Most people within the social dance world will tell you that the most important thing to develop is musicality. But exactly what is musicality and how does one go about developing it?
Within the context of dance, musicality is the ability to demonstrate kinesthetically the structure and emotion of a particular song. In other words, the body becomes a musical instrument capable of being altered and tuned for the purpose of expressing the texture and emotion of music.
To develop musicality in dance one has to know the music physically. It is a state where the body takes on the shape of the song similarly to the way you might effortlessly slide your foot into a well-worn shoe because your body “knows” so well the exact shape and interior of that shoe. As you listen and dance to the music, the body learns over time the specific nooks and crannies within various songs. You begin to recognize certain details that make the songs individual because your body learns to “hear” them. When you dance with a partner whose body also has that knowing of a song, total synchronization occurs. The song becomes a container for a totally unique combination of movements to occur. This is when we experience that sensation of effortlessness, where we transcend the body - the dance high.
We can liken the body to a magical stringed instrument that can be played like a violin or plucked like a guitar. In addition it can move from high pitched sound of a violin to a deep groan of an upright base. All of this is achieved by alternating between gathering the energy towards the center through increasing tone, or radiating the energy out by relaxing the muscular tone down. Imagine rubber bands throughout the body. Some songs would call for tight rubber bands that keep everything close in, the steps are smaller, allowing for faster speed and lots of excitement. Other songs demand that the rubber bands allow for more give and stretch before recoiling, the steps slow down and the movements become larger.
What “low tone” and “high tone” mean depends on each individual body. The goal is to find the appropriate individual range between high tone and low tone so that you can use it to express what you hear.
How does one begin to develop an awareness of that range within their own body?
“Recognize what is there and what is hidden will be revealed.” - Unknown
We look to the music! Or more precisely, we observe what the body wants to do in response to what it hears in the music.
Based on this premise, let’s visualize the relationship between music and the body
All music (and every song) is built upon the interplay between rhythm and melody. The body responds to rhythm with pulse like movements, whether it be moving the hips side to side, tapping, clapping, snapping the fingers, etc. When melody begins to dominate our awareness, there is a desire to gesture or draw in space (think of a classical orchestra conductor), we want to follow the undulating line of the sound. Melody is also the carrier of emotion and frequently triggers feelings of nostalgia and sadness. Melody and rhythm are always present, but in different proportions. So the question is not “is a song rhythmic or melodic?” but “what is my body hearing/following?”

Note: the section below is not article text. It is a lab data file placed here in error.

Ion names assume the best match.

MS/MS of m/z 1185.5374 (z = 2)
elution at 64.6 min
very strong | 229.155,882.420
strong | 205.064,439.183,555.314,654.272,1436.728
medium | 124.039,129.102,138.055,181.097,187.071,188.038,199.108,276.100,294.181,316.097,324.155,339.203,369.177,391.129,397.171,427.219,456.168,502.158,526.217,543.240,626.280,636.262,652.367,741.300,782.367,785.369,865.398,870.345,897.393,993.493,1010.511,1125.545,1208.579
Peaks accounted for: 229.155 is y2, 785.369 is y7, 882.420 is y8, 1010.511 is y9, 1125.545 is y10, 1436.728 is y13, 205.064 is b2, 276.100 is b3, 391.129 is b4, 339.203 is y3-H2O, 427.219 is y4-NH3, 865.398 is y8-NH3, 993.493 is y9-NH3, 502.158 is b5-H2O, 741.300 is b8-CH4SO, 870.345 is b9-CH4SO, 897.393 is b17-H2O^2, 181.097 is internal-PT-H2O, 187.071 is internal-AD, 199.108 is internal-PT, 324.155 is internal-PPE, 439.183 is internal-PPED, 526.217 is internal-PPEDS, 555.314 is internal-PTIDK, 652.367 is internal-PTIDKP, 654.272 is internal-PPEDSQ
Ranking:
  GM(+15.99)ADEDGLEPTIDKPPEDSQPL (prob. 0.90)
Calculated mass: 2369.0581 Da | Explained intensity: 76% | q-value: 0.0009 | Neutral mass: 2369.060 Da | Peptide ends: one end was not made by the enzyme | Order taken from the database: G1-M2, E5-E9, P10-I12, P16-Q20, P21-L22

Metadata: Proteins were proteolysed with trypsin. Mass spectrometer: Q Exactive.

What makes tango music unique is that it doesn’t have drums and conveys rhythm through instruments that are also used for melody. As a result, tango movements do not express rhythm by pulsing through the hips and knees the way blues and salsa movements do. In tango we pulse through the step by playing with how we push off and arrive from one foot to the other. Some music makes me move as if I am running across hot coals, barely touching the ground, trying to escape the flames. Other music makes slow down and drag my limbs as if I am walking knee high in mud.
We come up with four main possible qualities of movement:
Low Tone Pulse in response to slow rhythmic music
High Tone Pulse in response to fast rhythmic music
Low Tone Flow in response to melody that expands and projects out
High Tone Flow in response to melody that contracts towards center
This graph can be used to analyze any music that you might dance to, but to make it more specific to tango I will use four of the most popular orchestras that you are guaranteed to hear every time you go dancing to represent the four main qualities of movement.
Your first task in developing your musicality is to learn to recognize these four orchestras with your body. To do that you must be able to answer two main questions:
Does this song make my body tone go up or down?
Are my steps showing the rhythm or the melody?
Considering this map, listen to the four songs below and see if you can recognize the four different ways you would dance these songs.
Most other orchestras can be grouped into one of the four quadrants, however, sometimes you will hear music that can be danced either rhythmically or melodically. Keep coming back to the question “what is it that I WANT to show?” in that particular moment to help you identify which quadrant the song belongs in.
Your musicality will get better just through the process of attempting to identify!
Listen to these four songs and see if you can place them into their “appropriate” quadrants.